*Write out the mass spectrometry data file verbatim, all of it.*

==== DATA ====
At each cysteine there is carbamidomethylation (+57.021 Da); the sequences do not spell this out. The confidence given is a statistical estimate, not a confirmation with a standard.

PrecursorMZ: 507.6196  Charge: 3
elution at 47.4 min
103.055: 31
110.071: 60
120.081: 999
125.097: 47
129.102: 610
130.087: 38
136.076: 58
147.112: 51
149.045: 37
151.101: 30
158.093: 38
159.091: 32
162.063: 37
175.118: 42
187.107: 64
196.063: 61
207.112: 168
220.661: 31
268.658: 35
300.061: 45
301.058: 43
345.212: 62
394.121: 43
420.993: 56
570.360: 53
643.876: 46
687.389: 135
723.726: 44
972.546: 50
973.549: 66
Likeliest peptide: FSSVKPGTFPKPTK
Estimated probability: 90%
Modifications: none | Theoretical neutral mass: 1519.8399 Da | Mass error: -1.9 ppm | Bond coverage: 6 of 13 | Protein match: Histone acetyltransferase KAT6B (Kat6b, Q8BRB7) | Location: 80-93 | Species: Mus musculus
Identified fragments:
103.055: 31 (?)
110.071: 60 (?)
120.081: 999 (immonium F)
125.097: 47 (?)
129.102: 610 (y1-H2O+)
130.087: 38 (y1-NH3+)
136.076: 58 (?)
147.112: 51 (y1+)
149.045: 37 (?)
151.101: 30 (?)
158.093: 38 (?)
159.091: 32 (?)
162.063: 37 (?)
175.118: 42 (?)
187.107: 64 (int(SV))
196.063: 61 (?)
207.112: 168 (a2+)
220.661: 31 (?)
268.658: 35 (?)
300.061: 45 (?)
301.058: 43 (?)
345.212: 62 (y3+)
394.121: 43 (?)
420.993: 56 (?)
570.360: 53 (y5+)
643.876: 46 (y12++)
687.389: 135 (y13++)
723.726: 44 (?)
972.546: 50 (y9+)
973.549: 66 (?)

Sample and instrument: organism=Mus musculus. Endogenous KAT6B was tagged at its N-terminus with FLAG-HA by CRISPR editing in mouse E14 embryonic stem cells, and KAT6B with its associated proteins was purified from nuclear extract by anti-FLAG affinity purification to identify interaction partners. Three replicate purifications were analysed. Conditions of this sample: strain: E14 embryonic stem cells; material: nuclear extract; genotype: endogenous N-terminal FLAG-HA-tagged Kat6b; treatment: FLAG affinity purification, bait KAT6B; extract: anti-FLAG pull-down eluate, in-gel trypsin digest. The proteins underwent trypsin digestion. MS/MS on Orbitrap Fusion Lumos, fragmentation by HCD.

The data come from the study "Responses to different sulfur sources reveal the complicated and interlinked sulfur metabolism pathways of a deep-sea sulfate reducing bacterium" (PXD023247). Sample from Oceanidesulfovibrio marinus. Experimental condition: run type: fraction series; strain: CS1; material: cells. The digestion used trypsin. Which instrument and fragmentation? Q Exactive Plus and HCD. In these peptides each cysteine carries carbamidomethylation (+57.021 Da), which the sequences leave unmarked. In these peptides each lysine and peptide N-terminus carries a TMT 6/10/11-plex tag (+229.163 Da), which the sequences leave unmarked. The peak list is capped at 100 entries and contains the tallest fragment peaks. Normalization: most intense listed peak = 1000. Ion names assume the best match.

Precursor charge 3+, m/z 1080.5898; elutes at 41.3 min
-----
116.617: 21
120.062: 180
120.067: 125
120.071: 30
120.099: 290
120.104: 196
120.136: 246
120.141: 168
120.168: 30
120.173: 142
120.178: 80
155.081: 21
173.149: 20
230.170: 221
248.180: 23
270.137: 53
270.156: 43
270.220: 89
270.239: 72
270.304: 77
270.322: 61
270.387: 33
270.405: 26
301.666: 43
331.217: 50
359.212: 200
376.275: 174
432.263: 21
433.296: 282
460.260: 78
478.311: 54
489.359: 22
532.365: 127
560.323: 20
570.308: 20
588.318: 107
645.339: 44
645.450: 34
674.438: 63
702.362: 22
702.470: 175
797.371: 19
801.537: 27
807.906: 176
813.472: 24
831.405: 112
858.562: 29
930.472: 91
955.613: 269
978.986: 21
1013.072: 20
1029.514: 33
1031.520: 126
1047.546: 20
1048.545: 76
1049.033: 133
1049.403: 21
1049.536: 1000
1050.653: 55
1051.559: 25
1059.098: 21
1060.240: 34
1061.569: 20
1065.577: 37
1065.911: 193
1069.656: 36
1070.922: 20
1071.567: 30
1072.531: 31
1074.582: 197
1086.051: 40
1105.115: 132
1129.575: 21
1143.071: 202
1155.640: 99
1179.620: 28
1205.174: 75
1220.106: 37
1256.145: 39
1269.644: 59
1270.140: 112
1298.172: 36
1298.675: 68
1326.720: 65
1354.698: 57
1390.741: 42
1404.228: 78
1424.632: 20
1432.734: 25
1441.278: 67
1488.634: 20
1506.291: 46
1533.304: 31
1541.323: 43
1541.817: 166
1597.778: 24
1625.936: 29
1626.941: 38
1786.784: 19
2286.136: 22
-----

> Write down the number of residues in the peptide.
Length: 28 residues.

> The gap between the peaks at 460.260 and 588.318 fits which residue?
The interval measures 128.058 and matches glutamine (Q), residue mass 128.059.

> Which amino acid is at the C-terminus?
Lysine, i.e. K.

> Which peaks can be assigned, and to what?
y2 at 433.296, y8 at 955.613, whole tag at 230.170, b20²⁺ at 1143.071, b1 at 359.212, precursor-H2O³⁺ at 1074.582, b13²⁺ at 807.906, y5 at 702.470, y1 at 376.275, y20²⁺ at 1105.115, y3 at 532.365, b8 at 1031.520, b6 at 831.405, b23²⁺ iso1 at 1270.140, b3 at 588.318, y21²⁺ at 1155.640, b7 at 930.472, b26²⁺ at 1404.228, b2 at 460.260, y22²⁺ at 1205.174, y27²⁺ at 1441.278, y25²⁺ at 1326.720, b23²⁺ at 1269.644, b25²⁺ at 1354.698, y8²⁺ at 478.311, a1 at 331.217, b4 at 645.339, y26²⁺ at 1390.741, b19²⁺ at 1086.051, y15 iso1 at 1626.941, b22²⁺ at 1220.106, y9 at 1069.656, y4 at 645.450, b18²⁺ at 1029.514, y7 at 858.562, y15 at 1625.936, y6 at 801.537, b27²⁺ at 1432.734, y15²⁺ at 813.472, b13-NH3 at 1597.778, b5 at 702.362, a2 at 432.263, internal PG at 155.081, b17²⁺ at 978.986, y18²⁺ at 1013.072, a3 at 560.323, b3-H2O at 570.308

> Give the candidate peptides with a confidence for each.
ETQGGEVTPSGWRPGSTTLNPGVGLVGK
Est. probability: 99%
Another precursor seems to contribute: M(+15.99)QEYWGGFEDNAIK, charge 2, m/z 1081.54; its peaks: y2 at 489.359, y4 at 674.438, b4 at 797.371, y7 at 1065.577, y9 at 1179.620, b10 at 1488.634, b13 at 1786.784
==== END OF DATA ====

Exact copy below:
At each cysteine there is carbamidomethylation (+57.021 Da); the sequences do not spell this out. The confidence given is a statistical estimate, not a confirmation with a standard.

PrecursorMZ: 507.6196  Charge: 3
elution at 47.4 min
103.055: 31
110.071: 60
120.081: 999
125.097: 47
129.102: 610
130.087: 38
136.076: 58
147.112: 51
149.045: 37
151.101: 30
158.093: 38
159.091: 32
162.063: 37
175.118: 42
187.107: 64
196.063: 61
207.112: 168
220.661: 31
268.658: 35
300.061: 45
301.058: 43
345.212: 62
394.121: 43
420.993: 56
570.360: 53
643.876: 46
687.389: 135
723.726: 44
972.546: 50
973.549: 66
Likeliest peptide: FSSVKPGTFPKPTK
Estimated probability: 90%
Modifications: none | Theoretical neutral mass: 1519.8399 Da | Mass error: -1.9 ppm | Bond coverage: 6 of 13 | Protein match: Histone acetyltransferase KAT6B (Kat6b, Q8BRB7) | Location: 80-93 | Species: Mus musculus
Identified fragments:
103.055: 31 (?)
110.071: 60 (?)
120.081: 999 (immonium F)
125.097: 47 (?)
129.102: 610 (y1-H2O+)
130.087: 38 (y1-NH3+)
136.076: 58 (?)
147.112: 51 (y1+)
149.045: 37 (?)
151.101: 30 (?)
158.093: 38 (?)
159.091: 32 (?)
162.063: 37 (?)
175.118: 42 (?)
187.107: 64 (int(SV))
196.063: 61 (?)
207.112: 168 (a2+)
220.661: 31 (?)
268.658: 35 (?)
300.061: 45 (?)
301.058: 43 (?)
345.212: 62 (y3+)
394.121: 43 (?)
420.993: 56 (?)
570.360: 53 (y5+)
643.876: 46 (y12++)
687.389: 135 (y13++)
723.726: 44 (?)
972.546: 50 (y9+)
973.549: 66 (?)

Sample and instrument: organism=Mus musculus. Endogenous KAT6B was tagged at its N-terminus with FLAG-HA by CRISPR editing in mouse E14 embryonic stem cells, and KAT6B with its associated proteins was purified from nuclear extract by anti-FLAG affinity purification to identify interaction partners. Three replicate purifications were analysed. Conditions of this sample: strain: E14 embryonic stem cells; material: nuclear extract; genotype: endogenous N-terminal FLAG-HA-tagged Kat6b; treatment: FLAG affinity purification, bait KAT6B; extract: anti-FLAG pull-down eluate, in-gel trypsin digest. The proteins underwent trypsin digestion. MS/MS on Orbitrap Fusion Lumos, fragmentation by HCD.

The data come from the study "Responses to different sulfur sources reveal the complicated and interlinked sulfur metabolism pathways of a deep-sea sulfate reducing bacterium" (PXD023247). Sample from Oceanidesulfovibrio marinus. Experimental condition: run type: fraction series; strain: CS1; material: cells. The digestion used trypsin. Which instrument and fragmentation? Q Exactive Plus and HCD. In these peptides each cysteine carries carbamidomethylation (+57.021 Da), which the sequences leave unmarked. In these peptides each lysine and peptide N-terminus carries a TMT 6/10/11-plex tag (+229.163 Da), which the sequences leave unmarked. The peak list is capped at 100 entries and contains the tallest fragment peaks. Normalization: most intense listed peak = 1000. Ion names assume the best match.

Precursor charge 3+, m/z 1080.5898; elutes at 41.3 min
-----
116.617: 21
120.062: 180
120.067: 125
120.071: 30
120.099: 290
120.104: 196
120.136: 246
120.141: 168
120.168: 30
120.173: 142
120.178: 80
155.081: 21
173.149: 20
230.170: 221
248.180: 23
270.137: 53
270.156: 43
270.220: 89
270.239: 72
270.304: 77
270.322: 61
270.387: 33
270.405: 26
301.666: 43
331.217: 50
359.212: 200
376.275: 174
432.263: 21
433.296: 282
460.260: 78
478.311: 54
489.359: 22
532.365: 127
560.323: 20
570.308: 20
588.318: 107
645.339: 44
645.450: 34
674.438: 63
702.362: 22
702.470: 175
797.371: 19
801.537: 27
807.906: 176
813.472: 24
831.405: 112
858.562: 29
930.472: 91
955.613: 269
978.986: 21
1013.072: 20
1029.514: 33
1031.520: 126
1047.546: 20
1048.545: 76
1049.033: 133
1049.403: 21
1049.536: 1000
1050.653: 55
1051.559: 25
1059.098: 21
1060.240: 34
1061.569: 20
1065.577: 37
1065.911: 193
1069.656: 36
1070.922: 20
1071.567: 30
1072.531: 31
1074.582: 197
1086.051: 40
1105.115: 132
1129.575: 21
1143.071: 202
1155.640: 99
1179.620: 28
1205.174: 75
1220.106: 37
1256.145: 39
1269.644: 59
1270.140: 112
1298.172: 36
1298.675: 68
1326.720: 65
1354.698: 57
1390.741: 42
1404.228: 78
1424.632: 20
1432.734: 25
1441.278: 67
1488.634: 20
1506.291: 46
1533.304: 31
1541.323: 43
1541.817: 166
1597.778: 24
1625.936: 29
1626.941: 38
1786.784: 19
2286.136: 22
-----

> Write down the number of residues in the peptide.
Length: 28 residues.

> The gap between the peaks at 460.260 and 588.318 fits which residue?
The interval measures 128.058 and matches glutamine (Q), residue mass 128.059.

> Which amino acid is at the C-terminus?
Lysine, i.e. K.

> Which peaks can be assigned, and to what?
y2 at 433.296, y8 at 955.613, whole tag at 230.170, b20²⁺ at 1143.071, b1 at 359.212, precursor-H2O³⁺ at 1074.582, b13²⁺ at 807.906, y5 at 702.470, y1 at 376.275, y20²⁺ at 1105.115, y3 at 532.365, b8 at 1031.520, b6 at 831.405, b23²⁺ iso1 at 1270.140, b3 at 588.318, y21²⁺ at 1155.640, b7 at 930.472, b26²⁺ at 1404.228, b2 at 460.260, y22²⁺ at 1205.174, y27²⁺ at 1441.278, y25²⁺ at 1326.720, b23²⁺ at 1269.644, b25²⁺ at 1354.698, y8²⁺ at 478.311, a1 at 331.217, b4 at 645.339, y26²⁺ at 1390.741, b19²⁺ at 1086.051, y15 iso1 at 1626.941, b22²⁺ at 1220.106, y9 at 1069.656, y4 at 645.450, b18²⁺ at 1029.514, y7 at 858.562, y15 at 1625.936, y6 at 801.537, b27²⁺ at 1432.734, y15²⁺ at 813.472, b13-NH3 at 1597.778, b5 at 702.362, a2 at 432.263, internal PG at 155.081, b17²⁺ at 978.986, y18²⁺ at 1013.072, a3 at 560.323, b3-H2O at 570.308

> Give the candidate peptides with a confidence for each.
ETQGGEVTPSGWRPGSTTLNPGVGLVGK
Est. probability: 99%
Another precursor seems to contribute: M(+15.99)QEYWGGFEDNAIK, charge 2, m/z 1081.54; its peaks: y2 at 489.359, y4 at 674.438, b4 at 797.371, y7 at 1065.577, y9 at 1179.620, b10 at 1488.634, b13 at 1786.784